Philadelphia’s own Nicky Silver delivers once again with Too Much Sun, a modern play focusing on a family and the drama that comes with a summer house in Cape Cody. The framing, shape, and journey of this play is lovely in the most over-the-top way.
Director Neill Hartley orchestrates the constant stream of fluctuation between comedy and drama in this show. Some of the more serious moments of the show seemed a little brushed over considering the weight of the topics addressed, like domestic abuse and suicide. However, the characters stand alone as fully fleshed, true human beings trying to do what they think is right, and luckily for us, constantly being wrong.
Too Much Sun delivers some warmth in this seemingly endless winter. Though Too Much Sun focuses on the carry-ons of egotistical actress Audrey Langham (ISIS Artistic Director Renee Richman-Weisband), the real draw of the show are the secondary characters which her antics unite. By far, the biggest scene stealer is RJ Magee as Gil, the young Assistant to the Audrey’s agent, but aspiring Rabbi. His one-liners never got old and were much needed energy in this story driven piece, as well as a lovely sung Jewish prayer.
Audrey’s Plain-Jane schoolteacher daughter Kitty (Kirsten Quinn) embodies the neurosis and quirks with Mary Louise Parker-like charm. Arlen Hancock plays the troubled, pot-dealing neighbor Lucas; his youthful energy and “stick it to the man” vibe hit the nail on the head. The scenes between Lucas and Kitty’s husband Dennis (Rob Hargraves) are by far the most endearing and connected of the show. Steve Gleichs rounds out the ensemble as Lucas’s supposedly nice father.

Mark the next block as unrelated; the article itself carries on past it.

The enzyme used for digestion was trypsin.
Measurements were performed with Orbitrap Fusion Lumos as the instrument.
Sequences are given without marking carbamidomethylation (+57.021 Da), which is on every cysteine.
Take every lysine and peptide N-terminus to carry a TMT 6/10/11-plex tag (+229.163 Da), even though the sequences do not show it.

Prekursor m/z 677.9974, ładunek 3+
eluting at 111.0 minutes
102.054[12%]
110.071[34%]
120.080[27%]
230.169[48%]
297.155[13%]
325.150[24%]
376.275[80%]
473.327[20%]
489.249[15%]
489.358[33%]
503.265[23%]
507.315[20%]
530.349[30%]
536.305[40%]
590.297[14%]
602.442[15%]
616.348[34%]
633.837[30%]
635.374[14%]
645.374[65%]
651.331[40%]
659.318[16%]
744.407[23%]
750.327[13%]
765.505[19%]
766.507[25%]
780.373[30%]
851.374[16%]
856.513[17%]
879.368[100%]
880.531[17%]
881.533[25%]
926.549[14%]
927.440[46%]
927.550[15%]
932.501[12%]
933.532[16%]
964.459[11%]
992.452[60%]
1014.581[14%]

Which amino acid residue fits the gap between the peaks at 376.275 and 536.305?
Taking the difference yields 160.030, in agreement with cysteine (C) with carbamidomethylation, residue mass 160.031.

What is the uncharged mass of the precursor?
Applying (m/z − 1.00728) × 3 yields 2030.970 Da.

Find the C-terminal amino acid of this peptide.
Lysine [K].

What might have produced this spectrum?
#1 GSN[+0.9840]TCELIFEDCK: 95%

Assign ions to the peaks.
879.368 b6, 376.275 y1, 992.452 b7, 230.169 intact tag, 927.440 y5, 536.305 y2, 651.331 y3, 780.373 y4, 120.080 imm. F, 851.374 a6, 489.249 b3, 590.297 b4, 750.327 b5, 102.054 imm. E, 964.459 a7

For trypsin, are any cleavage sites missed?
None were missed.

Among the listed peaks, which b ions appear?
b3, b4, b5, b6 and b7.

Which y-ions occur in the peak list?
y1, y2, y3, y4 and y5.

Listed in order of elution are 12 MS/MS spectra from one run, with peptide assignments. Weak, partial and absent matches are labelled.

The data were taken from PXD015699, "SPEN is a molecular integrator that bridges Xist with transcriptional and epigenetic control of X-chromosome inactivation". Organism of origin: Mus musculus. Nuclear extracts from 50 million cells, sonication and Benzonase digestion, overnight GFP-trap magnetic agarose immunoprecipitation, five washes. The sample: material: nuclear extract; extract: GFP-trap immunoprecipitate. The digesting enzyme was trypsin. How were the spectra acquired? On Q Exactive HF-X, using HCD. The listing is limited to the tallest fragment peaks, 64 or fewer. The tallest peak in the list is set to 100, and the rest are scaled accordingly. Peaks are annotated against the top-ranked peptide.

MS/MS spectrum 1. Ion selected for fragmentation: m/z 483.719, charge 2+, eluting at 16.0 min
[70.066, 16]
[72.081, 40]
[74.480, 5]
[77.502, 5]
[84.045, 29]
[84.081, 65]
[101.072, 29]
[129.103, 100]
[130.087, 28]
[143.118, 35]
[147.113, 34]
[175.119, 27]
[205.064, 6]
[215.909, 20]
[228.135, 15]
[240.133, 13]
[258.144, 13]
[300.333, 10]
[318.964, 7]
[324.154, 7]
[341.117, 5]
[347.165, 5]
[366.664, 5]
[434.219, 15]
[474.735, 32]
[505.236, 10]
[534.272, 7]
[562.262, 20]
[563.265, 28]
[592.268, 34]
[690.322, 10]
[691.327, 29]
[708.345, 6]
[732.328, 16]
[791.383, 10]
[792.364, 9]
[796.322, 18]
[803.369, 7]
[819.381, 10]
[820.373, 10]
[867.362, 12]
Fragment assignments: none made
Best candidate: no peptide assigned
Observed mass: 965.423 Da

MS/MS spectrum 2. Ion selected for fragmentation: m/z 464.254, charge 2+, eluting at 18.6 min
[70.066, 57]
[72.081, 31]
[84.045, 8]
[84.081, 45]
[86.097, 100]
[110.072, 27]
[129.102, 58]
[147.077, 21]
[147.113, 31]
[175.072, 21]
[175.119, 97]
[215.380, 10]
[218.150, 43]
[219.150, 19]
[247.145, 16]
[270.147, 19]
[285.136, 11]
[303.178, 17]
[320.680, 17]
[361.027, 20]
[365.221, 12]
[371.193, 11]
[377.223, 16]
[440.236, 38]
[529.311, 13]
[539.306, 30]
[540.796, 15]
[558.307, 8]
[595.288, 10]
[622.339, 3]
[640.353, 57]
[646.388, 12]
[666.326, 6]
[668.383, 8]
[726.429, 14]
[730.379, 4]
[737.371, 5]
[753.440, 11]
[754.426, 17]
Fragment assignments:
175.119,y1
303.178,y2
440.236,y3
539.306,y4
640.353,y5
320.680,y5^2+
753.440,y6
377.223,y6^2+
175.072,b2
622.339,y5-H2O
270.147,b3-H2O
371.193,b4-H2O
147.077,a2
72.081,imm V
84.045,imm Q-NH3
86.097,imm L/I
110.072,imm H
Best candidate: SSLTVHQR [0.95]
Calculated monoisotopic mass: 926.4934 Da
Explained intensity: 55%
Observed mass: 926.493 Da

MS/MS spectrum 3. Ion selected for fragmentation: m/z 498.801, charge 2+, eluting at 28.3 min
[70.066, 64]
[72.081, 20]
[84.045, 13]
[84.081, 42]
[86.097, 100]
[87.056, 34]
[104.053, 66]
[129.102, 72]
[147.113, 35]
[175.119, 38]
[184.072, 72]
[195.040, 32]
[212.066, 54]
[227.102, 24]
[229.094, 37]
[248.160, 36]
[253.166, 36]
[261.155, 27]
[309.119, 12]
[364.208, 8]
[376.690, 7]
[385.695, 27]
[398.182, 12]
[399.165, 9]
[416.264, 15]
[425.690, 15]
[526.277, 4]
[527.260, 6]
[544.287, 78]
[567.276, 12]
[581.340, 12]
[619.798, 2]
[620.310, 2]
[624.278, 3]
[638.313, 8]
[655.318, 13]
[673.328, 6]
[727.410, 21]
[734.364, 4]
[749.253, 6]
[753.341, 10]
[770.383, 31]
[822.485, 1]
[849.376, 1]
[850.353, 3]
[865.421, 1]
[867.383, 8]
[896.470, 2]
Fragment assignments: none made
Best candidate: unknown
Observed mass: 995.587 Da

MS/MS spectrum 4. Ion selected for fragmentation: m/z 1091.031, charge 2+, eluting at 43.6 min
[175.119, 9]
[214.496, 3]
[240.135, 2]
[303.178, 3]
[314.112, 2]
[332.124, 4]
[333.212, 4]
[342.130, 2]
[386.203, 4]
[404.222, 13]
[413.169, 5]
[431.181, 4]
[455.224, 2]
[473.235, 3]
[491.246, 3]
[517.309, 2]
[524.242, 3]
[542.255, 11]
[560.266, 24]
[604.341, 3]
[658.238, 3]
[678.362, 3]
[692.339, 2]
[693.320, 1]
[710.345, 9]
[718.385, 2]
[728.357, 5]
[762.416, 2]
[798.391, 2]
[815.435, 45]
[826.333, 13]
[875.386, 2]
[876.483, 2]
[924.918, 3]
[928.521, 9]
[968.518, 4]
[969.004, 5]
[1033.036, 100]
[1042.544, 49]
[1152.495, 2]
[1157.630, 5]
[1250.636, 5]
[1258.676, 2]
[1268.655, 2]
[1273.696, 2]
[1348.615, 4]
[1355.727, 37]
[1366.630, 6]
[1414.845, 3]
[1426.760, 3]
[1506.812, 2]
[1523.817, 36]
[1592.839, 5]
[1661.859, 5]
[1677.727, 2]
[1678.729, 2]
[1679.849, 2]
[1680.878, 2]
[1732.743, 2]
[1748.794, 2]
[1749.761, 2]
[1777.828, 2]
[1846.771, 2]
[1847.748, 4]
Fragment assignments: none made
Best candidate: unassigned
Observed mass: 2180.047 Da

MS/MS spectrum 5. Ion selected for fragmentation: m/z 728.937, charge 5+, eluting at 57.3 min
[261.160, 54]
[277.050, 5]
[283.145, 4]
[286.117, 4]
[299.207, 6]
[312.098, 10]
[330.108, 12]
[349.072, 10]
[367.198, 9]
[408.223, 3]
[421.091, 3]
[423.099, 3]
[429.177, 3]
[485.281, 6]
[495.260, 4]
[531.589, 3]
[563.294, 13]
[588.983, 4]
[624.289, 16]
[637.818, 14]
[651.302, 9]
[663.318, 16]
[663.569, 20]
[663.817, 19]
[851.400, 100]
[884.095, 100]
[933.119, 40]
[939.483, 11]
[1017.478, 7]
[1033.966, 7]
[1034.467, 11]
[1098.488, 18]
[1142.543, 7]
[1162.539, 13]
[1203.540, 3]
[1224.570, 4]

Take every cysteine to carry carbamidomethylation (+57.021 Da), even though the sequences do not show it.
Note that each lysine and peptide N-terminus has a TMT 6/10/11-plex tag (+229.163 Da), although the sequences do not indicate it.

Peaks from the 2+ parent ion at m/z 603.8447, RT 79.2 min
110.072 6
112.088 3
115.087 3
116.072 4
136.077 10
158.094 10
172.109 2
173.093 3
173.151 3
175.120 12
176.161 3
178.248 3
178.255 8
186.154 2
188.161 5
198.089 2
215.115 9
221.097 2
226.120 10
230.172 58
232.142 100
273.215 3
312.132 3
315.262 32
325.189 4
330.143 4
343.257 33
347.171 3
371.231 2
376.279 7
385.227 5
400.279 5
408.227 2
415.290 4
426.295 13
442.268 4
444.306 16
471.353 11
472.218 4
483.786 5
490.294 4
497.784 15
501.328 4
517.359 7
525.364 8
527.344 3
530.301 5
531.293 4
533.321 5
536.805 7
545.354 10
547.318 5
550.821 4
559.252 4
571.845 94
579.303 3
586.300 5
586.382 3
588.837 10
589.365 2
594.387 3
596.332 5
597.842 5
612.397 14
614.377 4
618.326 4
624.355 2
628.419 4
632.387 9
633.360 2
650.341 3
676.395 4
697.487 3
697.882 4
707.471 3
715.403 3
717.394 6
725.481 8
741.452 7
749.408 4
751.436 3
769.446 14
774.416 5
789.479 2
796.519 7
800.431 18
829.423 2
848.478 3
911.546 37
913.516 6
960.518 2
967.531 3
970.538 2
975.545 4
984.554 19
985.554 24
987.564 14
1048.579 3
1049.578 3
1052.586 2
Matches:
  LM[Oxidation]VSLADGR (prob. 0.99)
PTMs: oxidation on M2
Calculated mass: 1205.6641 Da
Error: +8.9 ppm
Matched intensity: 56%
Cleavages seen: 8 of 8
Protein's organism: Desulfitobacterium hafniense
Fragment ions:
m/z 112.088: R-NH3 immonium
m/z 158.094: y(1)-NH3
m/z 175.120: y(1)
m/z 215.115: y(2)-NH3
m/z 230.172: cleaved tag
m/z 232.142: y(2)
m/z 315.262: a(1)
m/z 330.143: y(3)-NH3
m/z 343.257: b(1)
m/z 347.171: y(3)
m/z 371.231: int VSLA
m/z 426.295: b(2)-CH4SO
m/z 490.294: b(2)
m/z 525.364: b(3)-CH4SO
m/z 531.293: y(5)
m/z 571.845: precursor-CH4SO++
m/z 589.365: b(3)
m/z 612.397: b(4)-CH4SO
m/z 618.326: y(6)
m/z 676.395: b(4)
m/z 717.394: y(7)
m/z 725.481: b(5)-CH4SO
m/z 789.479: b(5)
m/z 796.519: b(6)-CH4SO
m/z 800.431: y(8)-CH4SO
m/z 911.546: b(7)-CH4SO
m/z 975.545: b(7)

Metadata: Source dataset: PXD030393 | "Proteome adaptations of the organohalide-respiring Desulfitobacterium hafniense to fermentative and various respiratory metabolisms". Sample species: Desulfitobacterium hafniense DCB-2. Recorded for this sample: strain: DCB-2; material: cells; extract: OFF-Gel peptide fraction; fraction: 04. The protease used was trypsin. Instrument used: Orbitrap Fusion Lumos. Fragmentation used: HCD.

The lighting and sound by Bill McKinlay was a very simple. Lights were basically up-down, which was a little confusing in the direct address to the audience in the final scene. The sound was very minimum, lacking phone ringing and transitions except for top and bottom of acts.
The Scenic Design by Rick Miller and Neill Hartley was a simple beach scene, created with fabric dunes, huge rocks, and that all too familiar thin wirey fence recognize instantly belonging to a beach. This neutral setting is used as a general space for the front porch, the beach, and a stage successfully.
Bobby Fabulous’ costumes made me want to take a trip to the beach in style. With Lucas’s cut off jean shorts and flip flops, Audrey’s ostentatious flowing gowns, and Kitty’s strange patterns indicate their personalities very clearly.
While one expects snafus in live theater, the seemingly endless late seating was distracting in an extremely small space. I recommend reserving some seats for late seating to make everyone’s experience a little easier, so everyone can enjoy the show.
While Too Much Sun will be relatable to anyone with a family, it is especially entertaining for those of us in the industry. The constant theatre jokes, references, and puns entertain almost as much as the plot. Housed in a convenient Center City location with family antics, plot twists, and fun jokes, sit, back, relax, and grab a little Sun!
Running Time: One hour and 45 minutes, with one intermission.
ISIS Productions’ Too Much Sun plays through March 27, 2016 at the Walnut Studio 5 at Walnut Street Theatre – 825 Walnut Street, in Philadelphia, PA. For tickets, call (609) 220-7537, or purchase them online.